Sullivant’s Travels is a site-specific journey through the mind of a building – namely Ohio State’s newly renovated Sullivant Hall, home to the university’s dance department. World-renowned director and choreographer Stephan Koplowitz developed eleven simultaneous performance elements featuring artists from OSU’s Department of Dance, School of Music and Advanced Computing Center for the Arts and [...]
The Challenges Of Deaf Soccer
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The USA Men’s and Women’s deaf soccer teams will play exhibition matches tomorrow at Crew Stadium, as they prepare for the Deaf World Cup Games this summer.
18-year-old Rebecca Dowling-Fitzpatrick is among the 20 soccer players chosen for the USA Deaf Women’s Soccer Team. Dowling- Fitzpatrick was the goalkeeper for Desales High School that won a state championship in soccer last year. She was born deaf, but has worn a hearing aid most of her life.
In the exhibition games at Crew Stadium and in the World Cup Games, she won’t be able to wear one. None of the athletes will.
“In the hearing game, you use your voice and other people can hear you, behind you, in front of you, at the side of you, wherever. But in a deaf game, you have to be able to look at each other, keep your head up, know where everyone is, and that can be a hurdle if someone doesn’t do that.”
The hearing teams will be able to talk to each other, which could be an advantage.
Dowling-Fitzpatrick has almost total hearing loss in both ears. She also says it will be a challenge for her to play on defense instead of as goalkeeper, her normal position.
While the exhibition games will follow the standard U.S. Soccer Federation rules, interpreters will be on hand to use the American Sign Language or ASL to help players, referees, and coaches communicate with each other.
Dowling-Fitzpatrick does know ASL, but she says some players on her team do not.
The coach of the women’s team, Yon Struble says the team’s opponent will face its own challenges.
“The biggest difference for Otterbein is going to be the officiating. There’s no whistles, so most players are used to hearing a whistle and they stop. So there’s a professional courtesy. Quite simply, if there’s a foul and somebody sees the flag raised on the official everybody stops and put their hands up.”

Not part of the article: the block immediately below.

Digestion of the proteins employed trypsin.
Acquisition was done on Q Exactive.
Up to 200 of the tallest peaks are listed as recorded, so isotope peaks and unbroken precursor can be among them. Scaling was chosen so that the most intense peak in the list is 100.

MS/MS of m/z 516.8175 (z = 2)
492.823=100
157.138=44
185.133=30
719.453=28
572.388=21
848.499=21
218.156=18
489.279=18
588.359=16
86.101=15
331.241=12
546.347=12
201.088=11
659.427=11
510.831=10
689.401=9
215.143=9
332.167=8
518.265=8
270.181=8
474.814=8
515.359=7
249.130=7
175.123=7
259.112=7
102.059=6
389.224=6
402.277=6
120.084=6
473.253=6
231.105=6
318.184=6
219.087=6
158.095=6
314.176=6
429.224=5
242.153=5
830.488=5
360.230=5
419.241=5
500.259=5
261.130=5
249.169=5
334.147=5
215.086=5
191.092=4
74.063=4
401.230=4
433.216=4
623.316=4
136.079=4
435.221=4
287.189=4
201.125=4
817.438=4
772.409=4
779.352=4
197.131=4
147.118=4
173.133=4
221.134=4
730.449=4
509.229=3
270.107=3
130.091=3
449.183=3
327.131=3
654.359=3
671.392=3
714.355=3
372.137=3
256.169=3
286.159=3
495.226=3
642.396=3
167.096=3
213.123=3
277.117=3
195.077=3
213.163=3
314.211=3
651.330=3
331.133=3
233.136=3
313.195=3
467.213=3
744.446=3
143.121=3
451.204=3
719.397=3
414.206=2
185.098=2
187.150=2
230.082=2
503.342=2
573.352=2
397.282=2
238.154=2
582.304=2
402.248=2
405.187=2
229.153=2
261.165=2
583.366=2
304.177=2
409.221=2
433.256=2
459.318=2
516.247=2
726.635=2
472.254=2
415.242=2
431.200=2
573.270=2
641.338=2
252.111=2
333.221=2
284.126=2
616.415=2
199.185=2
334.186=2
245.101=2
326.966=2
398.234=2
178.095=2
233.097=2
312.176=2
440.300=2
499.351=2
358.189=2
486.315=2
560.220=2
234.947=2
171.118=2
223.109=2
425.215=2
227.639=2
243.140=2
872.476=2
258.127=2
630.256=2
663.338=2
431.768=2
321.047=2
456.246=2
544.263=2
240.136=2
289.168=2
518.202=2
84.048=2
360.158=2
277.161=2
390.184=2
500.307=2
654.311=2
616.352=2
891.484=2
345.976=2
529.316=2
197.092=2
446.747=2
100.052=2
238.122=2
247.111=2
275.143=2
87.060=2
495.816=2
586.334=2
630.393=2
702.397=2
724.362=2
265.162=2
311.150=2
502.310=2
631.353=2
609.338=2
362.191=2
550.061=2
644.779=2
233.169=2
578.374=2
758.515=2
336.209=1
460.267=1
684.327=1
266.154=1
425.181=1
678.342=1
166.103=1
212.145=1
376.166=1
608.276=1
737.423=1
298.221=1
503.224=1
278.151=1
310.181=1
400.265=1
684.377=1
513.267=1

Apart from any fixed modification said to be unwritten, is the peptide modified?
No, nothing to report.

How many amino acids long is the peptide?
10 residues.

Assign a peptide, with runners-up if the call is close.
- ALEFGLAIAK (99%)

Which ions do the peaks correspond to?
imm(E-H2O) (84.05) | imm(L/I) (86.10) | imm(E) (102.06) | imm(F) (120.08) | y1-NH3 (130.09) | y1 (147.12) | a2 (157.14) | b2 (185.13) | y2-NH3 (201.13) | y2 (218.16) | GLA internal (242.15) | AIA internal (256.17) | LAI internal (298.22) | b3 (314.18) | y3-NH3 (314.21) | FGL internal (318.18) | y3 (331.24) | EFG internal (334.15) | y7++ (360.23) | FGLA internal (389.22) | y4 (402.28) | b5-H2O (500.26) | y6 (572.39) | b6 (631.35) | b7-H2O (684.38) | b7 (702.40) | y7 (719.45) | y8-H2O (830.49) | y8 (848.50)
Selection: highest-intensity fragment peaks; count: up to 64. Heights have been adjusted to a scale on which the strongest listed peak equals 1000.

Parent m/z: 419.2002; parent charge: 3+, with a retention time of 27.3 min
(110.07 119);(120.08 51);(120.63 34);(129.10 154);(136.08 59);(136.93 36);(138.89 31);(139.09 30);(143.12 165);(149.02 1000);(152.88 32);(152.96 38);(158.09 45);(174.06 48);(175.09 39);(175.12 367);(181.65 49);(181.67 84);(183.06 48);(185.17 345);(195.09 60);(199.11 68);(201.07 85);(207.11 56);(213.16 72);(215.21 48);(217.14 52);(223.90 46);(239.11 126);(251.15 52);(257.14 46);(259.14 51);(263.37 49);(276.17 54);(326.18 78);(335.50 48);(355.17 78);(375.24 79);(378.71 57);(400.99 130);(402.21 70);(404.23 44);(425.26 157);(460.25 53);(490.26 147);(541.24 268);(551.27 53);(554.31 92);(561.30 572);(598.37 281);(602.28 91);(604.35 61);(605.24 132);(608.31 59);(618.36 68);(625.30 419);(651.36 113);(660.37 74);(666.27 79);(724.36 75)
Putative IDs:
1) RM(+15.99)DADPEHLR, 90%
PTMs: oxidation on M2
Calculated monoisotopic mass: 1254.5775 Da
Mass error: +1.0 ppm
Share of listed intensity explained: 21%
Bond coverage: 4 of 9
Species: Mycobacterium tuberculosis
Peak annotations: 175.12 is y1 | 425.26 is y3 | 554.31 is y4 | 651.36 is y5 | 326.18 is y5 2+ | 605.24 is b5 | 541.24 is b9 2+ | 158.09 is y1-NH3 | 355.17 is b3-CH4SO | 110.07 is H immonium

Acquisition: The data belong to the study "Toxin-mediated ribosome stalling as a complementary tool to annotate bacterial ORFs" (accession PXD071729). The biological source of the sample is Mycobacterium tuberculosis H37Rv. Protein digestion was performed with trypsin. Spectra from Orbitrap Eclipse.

Coordinator of the Exhibition Matches, Vincent Sabino played for the men’s deaf team in 2009. He says organizing these games is his way of giving back.
“Here in our own country we’ve not had that many events where we’ve been able to play in our own country, so I got the idea that maybe we should have some exhibition games to allow the deaf community to see what talented athletes we have in our deaf community.”
The women’s team will play Otterbein University, while the men’s team competes against players with the Crew Soccer Academy.
Dowling-Fitzpatrick is looking forward to playing the game even though it will be much quieter for her and her teammates.
“In soccer, when you make a mistake you can get up and try it again. You’ve still got more time to do it.”
Her mother Carla Dowling- Fitzpatrick says playing with other deaf players will be like a dream for her daughter.
“She has always had the requirement of being the different one. She’s never ever had a level playing field. This for her is the first time she’s ever played with anybody who had something in common with her in terms of deafness.”
The USA Deaf National Teams compete in the 2012 Deaf World Cup in Ankara,Turkey in July.